This post is part of a series for the Advent Calendar of Christmas Memories. See all my posts in this series.
Today's blog prompt from the Advent Calendar of Christmas Memories is a grab bag, meaning I can talk about whatever holiday topic I want! So today I thought I'd write a bit about Yule, since I keep mentioning it and a lot of people don't know much about it.
It can be a bit confusing since the word Yule is often used in relation to Christmas, but Yule is actually a name for the celebration of the Winter Solstice. I'm a Pagan, so the holidays I celebrate throughout the year mark the changing of the seasons, often called the Wheel of the Year.
In ancient times, before people knew about the movement of the planet and other bodies in the solar system, the Winter Solstice could be a cause of some worry, because it seemed that the Sun had been moving farther and farther away, and people didn't know for sure that it would come back. So they would practice rituals involving fire to try to bring back the Sun. These rituals have always continued in various forms, becoming traditions we recognize today, such as the Yule Log.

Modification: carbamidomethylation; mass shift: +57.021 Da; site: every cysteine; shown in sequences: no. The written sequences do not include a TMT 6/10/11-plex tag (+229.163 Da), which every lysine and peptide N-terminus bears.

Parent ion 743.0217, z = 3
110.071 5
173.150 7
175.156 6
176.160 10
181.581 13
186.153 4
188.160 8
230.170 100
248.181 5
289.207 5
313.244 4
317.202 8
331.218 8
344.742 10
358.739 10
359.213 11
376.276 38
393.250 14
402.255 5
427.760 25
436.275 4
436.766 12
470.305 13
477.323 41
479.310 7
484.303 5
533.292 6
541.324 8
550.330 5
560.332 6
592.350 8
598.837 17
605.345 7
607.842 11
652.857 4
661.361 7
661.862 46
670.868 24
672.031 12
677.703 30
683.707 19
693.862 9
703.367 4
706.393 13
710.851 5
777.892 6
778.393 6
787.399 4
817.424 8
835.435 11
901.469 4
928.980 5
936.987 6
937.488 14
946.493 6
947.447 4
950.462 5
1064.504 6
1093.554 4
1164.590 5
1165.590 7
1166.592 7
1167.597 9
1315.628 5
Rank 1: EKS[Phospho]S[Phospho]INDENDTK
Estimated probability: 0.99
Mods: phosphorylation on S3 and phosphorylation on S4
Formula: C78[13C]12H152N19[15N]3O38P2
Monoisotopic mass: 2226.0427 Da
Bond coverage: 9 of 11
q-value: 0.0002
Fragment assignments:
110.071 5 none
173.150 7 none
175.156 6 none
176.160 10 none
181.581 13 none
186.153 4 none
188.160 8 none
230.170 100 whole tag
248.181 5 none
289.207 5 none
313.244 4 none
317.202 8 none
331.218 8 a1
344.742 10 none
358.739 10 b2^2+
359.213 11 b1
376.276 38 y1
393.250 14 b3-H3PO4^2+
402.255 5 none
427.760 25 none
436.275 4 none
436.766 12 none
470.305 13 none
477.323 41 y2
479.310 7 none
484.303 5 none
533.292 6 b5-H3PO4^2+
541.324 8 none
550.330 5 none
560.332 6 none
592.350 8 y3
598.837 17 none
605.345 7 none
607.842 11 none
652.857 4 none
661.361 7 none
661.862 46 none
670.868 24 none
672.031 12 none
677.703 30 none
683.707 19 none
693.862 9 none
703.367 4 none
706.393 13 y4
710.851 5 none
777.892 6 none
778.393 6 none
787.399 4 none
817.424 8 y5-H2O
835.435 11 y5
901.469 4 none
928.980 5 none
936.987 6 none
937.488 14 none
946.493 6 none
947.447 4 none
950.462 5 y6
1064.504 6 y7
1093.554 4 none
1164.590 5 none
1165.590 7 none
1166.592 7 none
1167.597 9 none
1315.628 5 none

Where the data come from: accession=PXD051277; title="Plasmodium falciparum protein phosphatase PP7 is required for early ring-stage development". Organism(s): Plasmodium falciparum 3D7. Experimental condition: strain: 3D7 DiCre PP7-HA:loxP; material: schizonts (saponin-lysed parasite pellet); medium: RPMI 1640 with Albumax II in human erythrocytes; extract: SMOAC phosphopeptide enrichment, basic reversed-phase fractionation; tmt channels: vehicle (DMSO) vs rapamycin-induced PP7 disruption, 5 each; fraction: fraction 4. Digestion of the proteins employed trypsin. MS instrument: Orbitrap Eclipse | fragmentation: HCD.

Nowadays, we know that the Sun is going to come back, but this is still a time of celebrating the return of the Sun and the start of the lengthening days. The Winter Solstice is the shortest day of the year, so we celebrate the fact that for the next 6 months the days are going to keep getting longer and longer.
Because of how much time Paganism and Christianity spent side by side in Europe, as the continent was gradually converted, Yule and Christmas share many traditions and symbols. The evergreen tree, the colours red, green, white, and gold, and the giving of gifts are all a part of both winter holidays. So I'd like to take this time to celebrate both the similarities and differences, and wish everybody a happy whatever-winter-holiday-you-celebrate!